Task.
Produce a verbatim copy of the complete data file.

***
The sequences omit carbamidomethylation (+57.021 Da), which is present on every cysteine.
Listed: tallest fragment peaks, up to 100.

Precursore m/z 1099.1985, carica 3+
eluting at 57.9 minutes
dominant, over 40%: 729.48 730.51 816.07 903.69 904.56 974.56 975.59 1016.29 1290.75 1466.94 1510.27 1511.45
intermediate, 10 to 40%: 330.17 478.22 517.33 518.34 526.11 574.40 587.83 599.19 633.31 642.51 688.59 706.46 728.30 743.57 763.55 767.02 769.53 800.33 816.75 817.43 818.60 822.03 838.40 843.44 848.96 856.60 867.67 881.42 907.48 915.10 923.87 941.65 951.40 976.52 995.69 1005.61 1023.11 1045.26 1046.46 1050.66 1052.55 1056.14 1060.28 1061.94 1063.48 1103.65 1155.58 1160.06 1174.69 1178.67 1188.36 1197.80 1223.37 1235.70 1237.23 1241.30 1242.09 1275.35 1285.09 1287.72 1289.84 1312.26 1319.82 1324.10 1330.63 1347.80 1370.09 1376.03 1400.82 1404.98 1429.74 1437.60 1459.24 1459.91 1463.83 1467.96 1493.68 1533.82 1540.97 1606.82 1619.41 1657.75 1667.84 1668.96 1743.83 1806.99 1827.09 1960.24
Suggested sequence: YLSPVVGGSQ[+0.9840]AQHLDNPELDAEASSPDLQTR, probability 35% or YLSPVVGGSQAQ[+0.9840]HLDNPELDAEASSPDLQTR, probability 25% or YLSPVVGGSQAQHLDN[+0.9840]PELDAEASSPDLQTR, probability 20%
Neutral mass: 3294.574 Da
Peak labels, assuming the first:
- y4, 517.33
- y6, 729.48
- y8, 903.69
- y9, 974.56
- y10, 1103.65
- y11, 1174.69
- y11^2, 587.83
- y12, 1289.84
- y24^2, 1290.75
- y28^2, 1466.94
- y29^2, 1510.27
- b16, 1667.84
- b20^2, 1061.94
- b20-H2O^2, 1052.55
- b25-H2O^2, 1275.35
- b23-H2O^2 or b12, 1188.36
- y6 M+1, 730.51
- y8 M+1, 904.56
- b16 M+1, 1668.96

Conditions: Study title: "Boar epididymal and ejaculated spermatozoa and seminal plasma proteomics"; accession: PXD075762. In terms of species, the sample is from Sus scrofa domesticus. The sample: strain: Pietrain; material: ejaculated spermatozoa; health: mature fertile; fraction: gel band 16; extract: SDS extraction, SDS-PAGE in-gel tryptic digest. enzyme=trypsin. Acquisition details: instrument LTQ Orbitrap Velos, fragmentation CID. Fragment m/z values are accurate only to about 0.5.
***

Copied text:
The sequences omit carbamidomethylation (+57.021 Da), which is present on every cysteine.
Listed: tallest fragment peaks, up to 100.

Precursore m/z 1099.1985, carica 3+
eluting at 57.9 minutes
dominant, over 40%: 729.48 730.51 816.07 903.69 904.56 974.56 975.59 1016.29 1290.75 1466.94 1510.27 1511.45
intermediate, 10 to 40%: 330.17 478.22 517.33 518.34 526.11 574.40 587.83 599.19 633.31 642.51 688.59 706.46 728.30 743.57 763.55 767.02 769.53 800.33 816.75 817.43 818.60 822.03 838.40 843.44 848.96 856.60 867.67 881.42 907.48 915.10 923.87 941.65 951.40 976.52 995.69 1005.61 1023.11 1045.26 1046.46 1050.66 1052.55 1056.14 1060.28 1061.94 1063.48 1103.65 1155.58 1160.06 1174.69 1178.67 1188.36 1197.80 1223.37 1235.70 1237.23 1241.30 1242.09 1275.35 1285.09 1287.72 1289.84 1312.26 1319.82 1324.10 1330.63 1347.80 1370.09 1376.03 1400.82 1404.98 1429.74 1437.60 1459.24 1459.91 1463.83 1467.96 1493.68 1533.82 1540.97 1606.82 1619.41 1657.75 1667.84 1668.96 1743.83 1806.99 1827.09 1960.24
Suggested sequence: YLSPVVGGSQ[+0.9840]AQHLDNPELDAEASSPDLQTR, probability 35% or YLSPVVGGSQAQ[+0.9840]HLDNPELDAEASSPDLQTR, probability 25% or YLSPVVGGSQAQHLDN[+0.9840]PELDAEASSPDLQTR, probability 20%
Neutral mass: 3294.574 Da
Peak labels, assuming the first:
- y4, 517.33
- y6, 729.48
- y8, 903.69
- y9, 974.56
- y10, 1103.65
- y11, 1174.69
- y11^2, 587.83
- y12, 1289.84
- y24^2, 1290.75
- y28^2, 1466.94
- y29^2, 1510.27
- b16, 1667.84
- b20^2, 1061.94
- b20-H2O^2, 1052.55
- b25-H2O^2, 1275.35
- b23-H2O^2 or b12, 1188.36
- y6 M+1, 730.51
- y8 M+1, 904.56
- b16 M+1, 1668.96

Conditions: Study title: "Boar epididymal and ejaculated spermatozoa and seminal plasma proteomics"; accession: PXD075762. In terms of species, the sample is from Sus scrofa domesticus. The sample: strain: Pietrain; material: ejaculated spermatozoa; health: mature fertile; fraction: gel band 16; extract: SDS extraction, SDS-PAGE in-gel tryptic digest. enzyme=trypsin. Acquisition details: instrument LTQ Orbitrap Velos, fragmentation CID. Fragment m/z values are accurate only to about 0.5.